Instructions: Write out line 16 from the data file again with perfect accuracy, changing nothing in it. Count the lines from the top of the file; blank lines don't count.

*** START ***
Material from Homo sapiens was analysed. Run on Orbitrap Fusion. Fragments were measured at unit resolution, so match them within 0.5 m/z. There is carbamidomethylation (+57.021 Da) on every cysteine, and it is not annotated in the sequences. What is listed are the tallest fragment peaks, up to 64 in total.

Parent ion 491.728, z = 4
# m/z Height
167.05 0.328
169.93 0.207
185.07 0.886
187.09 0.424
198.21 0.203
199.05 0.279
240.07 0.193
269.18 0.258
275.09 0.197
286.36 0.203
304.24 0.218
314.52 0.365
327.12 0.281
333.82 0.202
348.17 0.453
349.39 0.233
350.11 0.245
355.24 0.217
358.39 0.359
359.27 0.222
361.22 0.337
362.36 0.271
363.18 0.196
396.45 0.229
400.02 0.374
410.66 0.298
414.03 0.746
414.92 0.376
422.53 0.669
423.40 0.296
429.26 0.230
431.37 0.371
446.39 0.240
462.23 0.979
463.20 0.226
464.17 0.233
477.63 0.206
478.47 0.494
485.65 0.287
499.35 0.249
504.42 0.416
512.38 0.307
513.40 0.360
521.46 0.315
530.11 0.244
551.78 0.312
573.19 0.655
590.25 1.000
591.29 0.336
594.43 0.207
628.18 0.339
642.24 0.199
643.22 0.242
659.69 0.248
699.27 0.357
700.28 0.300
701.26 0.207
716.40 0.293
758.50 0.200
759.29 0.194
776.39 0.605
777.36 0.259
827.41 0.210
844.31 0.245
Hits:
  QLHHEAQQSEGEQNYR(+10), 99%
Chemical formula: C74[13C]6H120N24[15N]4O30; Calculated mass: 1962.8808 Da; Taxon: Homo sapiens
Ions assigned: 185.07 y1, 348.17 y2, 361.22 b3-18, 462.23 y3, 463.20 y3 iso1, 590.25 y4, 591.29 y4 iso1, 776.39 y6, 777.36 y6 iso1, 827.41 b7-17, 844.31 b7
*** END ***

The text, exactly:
327.12 0.281